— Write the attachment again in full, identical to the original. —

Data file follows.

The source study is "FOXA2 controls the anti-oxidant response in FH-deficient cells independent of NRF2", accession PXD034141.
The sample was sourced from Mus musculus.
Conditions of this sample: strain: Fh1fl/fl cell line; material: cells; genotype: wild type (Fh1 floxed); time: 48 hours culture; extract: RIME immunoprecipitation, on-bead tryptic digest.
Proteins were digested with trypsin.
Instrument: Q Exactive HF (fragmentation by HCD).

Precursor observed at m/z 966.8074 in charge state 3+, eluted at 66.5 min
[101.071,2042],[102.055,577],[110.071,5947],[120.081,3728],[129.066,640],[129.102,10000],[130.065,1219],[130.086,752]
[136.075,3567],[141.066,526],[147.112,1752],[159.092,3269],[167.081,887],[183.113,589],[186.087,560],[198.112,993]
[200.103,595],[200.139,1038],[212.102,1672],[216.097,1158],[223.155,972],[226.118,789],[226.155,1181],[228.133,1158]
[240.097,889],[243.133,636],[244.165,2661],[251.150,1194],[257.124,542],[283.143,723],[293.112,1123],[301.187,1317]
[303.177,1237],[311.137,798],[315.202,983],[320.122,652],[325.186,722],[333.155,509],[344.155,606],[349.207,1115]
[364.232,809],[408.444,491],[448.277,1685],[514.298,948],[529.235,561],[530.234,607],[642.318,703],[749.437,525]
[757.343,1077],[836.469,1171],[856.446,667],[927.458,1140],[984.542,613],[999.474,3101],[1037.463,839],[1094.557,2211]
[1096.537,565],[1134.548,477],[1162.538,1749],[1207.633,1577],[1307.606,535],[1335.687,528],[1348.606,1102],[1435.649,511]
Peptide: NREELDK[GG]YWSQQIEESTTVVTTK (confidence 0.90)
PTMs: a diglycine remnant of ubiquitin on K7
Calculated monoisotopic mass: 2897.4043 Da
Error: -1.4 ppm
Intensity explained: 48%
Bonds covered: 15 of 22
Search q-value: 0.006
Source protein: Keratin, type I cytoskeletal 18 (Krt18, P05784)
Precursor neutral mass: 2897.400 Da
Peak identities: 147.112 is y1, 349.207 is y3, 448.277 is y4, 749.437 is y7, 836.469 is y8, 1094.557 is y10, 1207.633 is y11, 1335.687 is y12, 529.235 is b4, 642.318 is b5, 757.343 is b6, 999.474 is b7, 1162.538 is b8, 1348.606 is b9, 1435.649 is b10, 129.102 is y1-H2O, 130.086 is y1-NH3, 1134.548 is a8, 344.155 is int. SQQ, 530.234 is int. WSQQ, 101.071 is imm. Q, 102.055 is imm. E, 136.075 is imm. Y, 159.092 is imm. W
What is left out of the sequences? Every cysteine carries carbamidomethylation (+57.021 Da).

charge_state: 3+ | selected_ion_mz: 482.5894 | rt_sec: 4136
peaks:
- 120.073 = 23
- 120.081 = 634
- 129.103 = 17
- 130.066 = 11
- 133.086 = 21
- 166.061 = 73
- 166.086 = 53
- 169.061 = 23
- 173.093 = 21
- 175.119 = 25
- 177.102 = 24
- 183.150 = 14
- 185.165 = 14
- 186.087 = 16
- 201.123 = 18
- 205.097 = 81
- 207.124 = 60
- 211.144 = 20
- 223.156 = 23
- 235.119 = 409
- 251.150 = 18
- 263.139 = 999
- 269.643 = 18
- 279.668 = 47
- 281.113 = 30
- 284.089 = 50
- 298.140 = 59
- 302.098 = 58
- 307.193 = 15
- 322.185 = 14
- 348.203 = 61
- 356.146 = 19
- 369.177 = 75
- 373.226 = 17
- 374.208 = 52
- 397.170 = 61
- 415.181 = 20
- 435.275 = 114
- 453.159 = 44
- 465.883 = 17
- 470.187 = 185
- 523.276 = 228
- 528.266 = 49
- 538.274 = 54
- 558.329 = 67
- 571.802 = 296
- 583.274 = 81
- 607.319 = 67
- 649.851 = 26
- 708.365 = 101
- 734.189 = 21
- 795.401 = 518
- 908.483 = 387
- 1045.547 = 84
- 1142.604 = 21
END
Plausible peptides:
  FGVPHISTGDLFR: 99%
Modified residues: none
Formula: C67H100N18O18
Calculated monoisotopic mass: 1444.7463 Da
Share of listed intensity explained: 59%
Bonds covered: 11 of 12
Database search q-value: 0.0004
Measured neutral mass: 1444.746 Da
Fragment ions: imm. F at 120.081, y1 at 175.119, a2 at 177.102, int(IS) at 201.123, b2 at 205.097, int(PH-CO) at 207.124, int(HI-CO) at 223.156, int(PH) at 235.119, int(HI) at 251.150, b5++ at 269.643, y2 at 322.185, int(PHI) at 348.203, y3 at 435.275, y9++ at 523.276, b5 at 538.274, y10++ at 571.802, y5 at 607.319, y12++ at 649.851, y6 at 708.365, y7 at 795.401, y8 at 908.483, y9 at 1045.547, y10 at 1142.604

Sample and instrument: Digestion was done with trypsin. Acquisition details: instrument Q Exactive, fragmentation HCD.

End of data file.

The source study is "FOXA2 controls the anti-oxidant response in FH-deficient cells independent of NRF2", accession PXD034141.
The sample was sourced from Mus musculus.
Conditions of this sample: strain: Fh1fl/fl cell line; material: cells; genotype: wild type (Fh1 floxed); time: 48 hours culture; extract: RIME immunoprecipitation, on-bead tryptic digest.
Proteins were digested with trypsin.
Instrument: Q Exactive HF (fragmentation by HCD).

Precursor observed at m/z 966.8074 in charge state 3+, eluted at 66.5 min
[101.071,2042],[102.055,577],[110.071,5947],[120.081,3728],[129.066,640],[129.102,10000],[130.065,1219],[130.086,752]
[136.075,3567],[141.066,526],[147.112,1752],[159.092,3269],[167.081,887],[183.113,589],[186.087,560],[198.112,993]
[200.103,595],[200.139,1038],[212.102,1672],[216.097,1158],[223.155,972],[226.118,789],[226.155,1181],[228.133,1158]
[240.097,889],[243.133,636],[244.165,2661],[251.150,1194],[257.124,542],[283.143,723],[293.112,1123],[301.187,1317]
[303.177,1237],[311.137,798],[315.202,983],[320.122,652],[325.186,722],[333.155,509],[344.155,606],[349.207,1115]
[364.232,809],[408.444,491],[448.277,1685],[514.298,948],[529.235,561],[530.234,607],[642.318,703],[749.437,525]
[757.343,1077],[836.469,1171],[856.446,667],[927.458,1140],[984.542,613],[999.474,3101],[1037.463,839],[1094.557,2211]
[1096.537,565],[1134.548,477],[1162.538,1749],[1207.633,1577],[1307.606,535],[1335.687,528],[1348.606,1102],[1435.649,511]
Peptide: NREELDK[GG]YWSQQIEESTTVVTTK (confidence 0.90)
PTMs: a diglycine remnant of ubiquitin on K7
Calculated monoisotopic mass: 2897.4043 Da
Error: -1.4 ppm
Intensity explained: 48%
Bonds covered: 15 of 22
Search q-value: 0.006
Source protein: Keratin, type I cytoskeletal 18 (Krt18, P05784)
Precursor neutral mass: 2897.400 Da
Peak identities: 147.112 is y1, 349.207 is y3, 448.277 is y4, 749.437 is y7, 836.469 is y8, 1094.557 is y10, 1207.633 is y11, 1335.687 is y12, 529.235 is b4, 642.318 is b5, 757.343 is b6, 999.474 is b7, 1162.538 is b8, 1348.606 is b9, 1435.649 is b10, 129.102 is y1-H2O, 130.086 is y1-NH3, 1134.548 is a8, 344.155 is int. SQQ, 530.234 is int. WSQQ, 101.071 is imm. Q, 102.055 is imm. E, 136.075 is imm. Y, 159.092 is imm. W
What is left out of the sequences? Every cysteine carries carbamidomethylation (+57.021 Da).

charge_state: 3+ | selected_ion_mz: 482.5894 | rt_sec: 4136
peaks:
- 120.073 = 23
- 120.081 = 634
- 129.103 = 17
- 130.066 = 11
- 133.086 = 21
- 166.061 = 73
- 166.086 = 53
- 169.061 = 23
- 173.093 = 21
- 175.119 = 25
- 177.102 = 24
- 183.150 = 14
- 185.165 = 14
- 186.087 = 16
- 201.123 = 18
- 205.097 = 81
- 207.124 = 60
- 211.144 = 20
- 223.156 = 23
- 235.119 = 409
- 251.150 = 18
- 263.139 = 999
- 269.643 = 18
- 279.668 = 47
- 281.113 = 30
- 284.089 = 50
- 298.140 = 59
- 302.098 = 58
- 307.193 = 15
- 322.185 = 14
- 348.203 = 61
- 356.146 = 19
- 369.177 = 75
- 373.226 = 17
- 374.208 = 52
- 397.170 = 61
- 415.181 = 20
- 435.275 = 114
- 453.159 = 44
- 465.883 = 17
- 470.187 = 185
- 523.276 = 228
- 528.266 = 49
- 538.274 = 54
- 558.329 = 67
- 571.802 = 296
- 583.274 = 81
- 607.319 = 67
- 649.851 = 26
- 708.365 = 101
- 734.189 = 21
- 795.401 = 518
- 908.483 = 387
- 1045.547 = 84
- 1142.604 = 21
END
Plausible peptides:
  FGVPHISTGDLFR: 99%
Modified residues: none
Formula: C67H100N18O18
Calculated monoisotopic mass: 1444.7463 Da
Share of listed intensity explained: 59%
Bonds covered: 11 of 12
Database search q-value: 0.0004
Measured neutral mass: 1444.746 Da
Fragment ions: imm. F at 120.081, y1 at 175.119, a2 at 177.102, int(IS) at 201.123, b2 at 205.097, int(PH-CO) at 207.124, int(HI-CO) at 223.156, int(PH) at 235.119, int(HI) at 251.150, b5++ at 269.643, y2 at 322.185, int(PHI) at 348.203, y3 at 435.275, y9++ at 523.276, b5 at 538.274, y10++ at 571.802, y5 at 607.319, y12++ at 649.851, y6 at 708.365, y7 at 795.401, y8 at 908.483, y9 at 1045.547, y10 at 1142.604

Sample and instrument: Digestion was done with trypsin. Acquisition details: instrument Q Exactive, fragmentation HCD.